Be Frank with Me Paperback – 3 Aug 2017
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Sit back...and enjoy the show. * New York Times Book Review * Hilarious, poignant and full of unexpected gems. * Huffington Post * Delightful. You will laugh out loud. * Slate * Johnson's magnificently poignant, funny, and wholly original debut goes beyond page-turner status. Readers will race to the next sentence. And the next. Her charming, flawed, quietly courageous characters, each wonderfully different, demand a second reading while we impatiently await the author's second work. -- starred review * Library Journal * Readers will find themselves captivated. * People Magazine * Witty dialogue, irresistible characters, and a touch of mystery make this sweet debut about a quirky Hollywood family an enjoyable page-turner. * Booklist * Johnson's magnificently poignant, funny, and wholly original debut goes beyond page-turner status. Her charming, flawed, quietly courageous characters, each wonderfully different, demand a second reading. * Library Journal * The curious incident of where'd you go, Salinger. * Kirkus Reviews *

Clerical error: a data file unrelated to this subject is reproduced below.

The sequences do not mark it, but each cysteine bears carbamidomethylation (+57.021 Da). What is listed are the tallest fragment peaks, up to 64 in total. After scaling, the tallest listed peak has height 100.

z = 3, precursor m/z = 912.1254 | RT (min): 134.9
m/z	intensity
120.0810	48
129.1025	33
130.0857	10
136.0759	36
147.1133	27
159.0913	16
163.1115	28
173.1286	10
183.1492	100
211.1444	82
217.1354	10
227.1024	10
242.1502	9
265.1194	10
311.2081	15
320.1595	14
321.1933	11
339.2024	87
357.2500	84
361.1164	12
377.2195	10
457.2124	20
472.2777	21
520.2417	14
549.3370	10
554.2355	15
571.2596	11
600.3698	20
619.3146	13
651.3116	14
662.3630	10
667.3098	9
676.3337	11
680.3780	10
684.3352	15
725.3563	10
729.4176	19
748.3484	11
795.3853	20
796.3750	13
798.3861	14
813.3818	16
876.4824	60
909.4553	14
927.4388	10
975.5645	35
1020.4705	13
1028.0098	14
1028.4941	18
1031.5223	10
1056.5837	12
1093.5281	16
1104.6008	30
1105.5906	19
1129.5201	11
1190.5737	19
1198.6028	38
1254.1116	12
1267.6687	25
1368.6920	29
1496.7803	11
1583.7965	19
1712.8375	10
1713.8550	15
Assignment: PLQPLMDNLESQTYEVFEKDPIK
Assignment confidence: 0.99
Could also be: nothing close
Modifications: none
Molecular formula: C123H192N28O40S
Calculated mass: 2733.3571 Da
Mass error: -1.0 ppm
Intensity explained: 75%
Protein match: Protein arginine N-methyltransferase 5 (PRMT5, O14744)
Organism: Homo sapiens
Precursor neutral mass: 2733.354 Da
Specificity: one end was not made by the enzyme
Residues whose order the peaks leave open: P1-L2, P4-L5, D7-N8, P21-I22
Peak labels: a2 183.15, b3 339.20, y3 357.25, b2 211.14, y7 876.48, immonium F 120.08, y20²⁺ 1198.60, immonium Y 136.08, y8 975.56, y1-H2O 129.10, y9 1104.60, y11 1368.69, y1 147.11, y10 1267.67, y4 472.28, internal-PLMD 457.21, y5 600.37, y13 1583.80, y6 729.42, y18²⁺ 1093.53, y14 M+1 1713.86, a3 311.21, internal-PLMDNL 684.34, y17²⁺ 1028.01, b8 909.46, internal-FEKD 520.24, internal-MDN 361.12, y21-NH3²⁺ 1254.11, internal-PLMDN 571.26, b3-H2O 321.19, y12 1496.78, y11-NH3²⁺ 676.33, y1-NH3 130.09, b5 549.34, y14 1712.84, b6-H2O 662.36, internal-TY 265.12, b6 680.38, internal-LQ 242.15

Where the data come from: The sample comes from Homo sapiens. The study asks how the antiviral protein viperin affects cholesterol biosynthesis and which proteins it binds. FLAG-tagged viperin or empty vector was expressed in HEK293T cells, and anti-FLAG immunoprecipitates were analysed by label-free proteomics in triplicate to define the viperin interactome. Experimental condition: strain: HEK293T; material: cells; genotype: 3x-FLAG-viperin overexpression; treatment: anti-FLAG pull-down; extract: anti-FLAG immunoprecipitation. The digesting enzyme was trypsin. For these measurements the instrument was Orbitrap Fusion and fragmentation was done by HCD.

A funny, poignant and unforgettable novel about Frank - one of the most lovable and unusual characters you'll ever meetSee all Product description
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Still, it was an enjoyable read and I liked the characters and the way it flowed briskly and colourfully to the end.
The description of Frank, a nine-year old boy with “the wit of Noel Coward, the wardrobe of a 1930s movie star” was enough enticement for me to dive into this book. Sadly, it was not enough of engage me for long....
Frank is Quirky, a boy with a Difference; he has an encyclopaedic mind, but where does he learn all this stuff when he doesn't go on the internet, or visit the local library? He is also a film buff, especially old films, reciting word perfect dialogue and plot to a bemused Alice. He's probably somewhere on the autistic spectrum, but this isn't confirmed or otherwise. No-one is allowed to touch Frank or Frank's Stuff. Mimi and Alice don't hit it off, but it's unclear why, and Alice's romantic interlude is out of place.
Unfortunately the novel never really develops into anything as it trundles along on a straight line. Yes, Frank is charming, amusing at times, but more often than not, precocious. Alice is just plain boring, and Mimi hides herself away most of the time; whenever she does appear is implausibly eccentric. Who is Frank's father? Do we really care, is it important? Does Mimi complete her novel? I don't know, neither do I care.
I really did want to like this book, unfortunately it's now on the Reject Stack never to be read again. The one thing I do like is the ambiguity of the title. I can't say I didn't like it, but for me it's only just okay, hence the rating.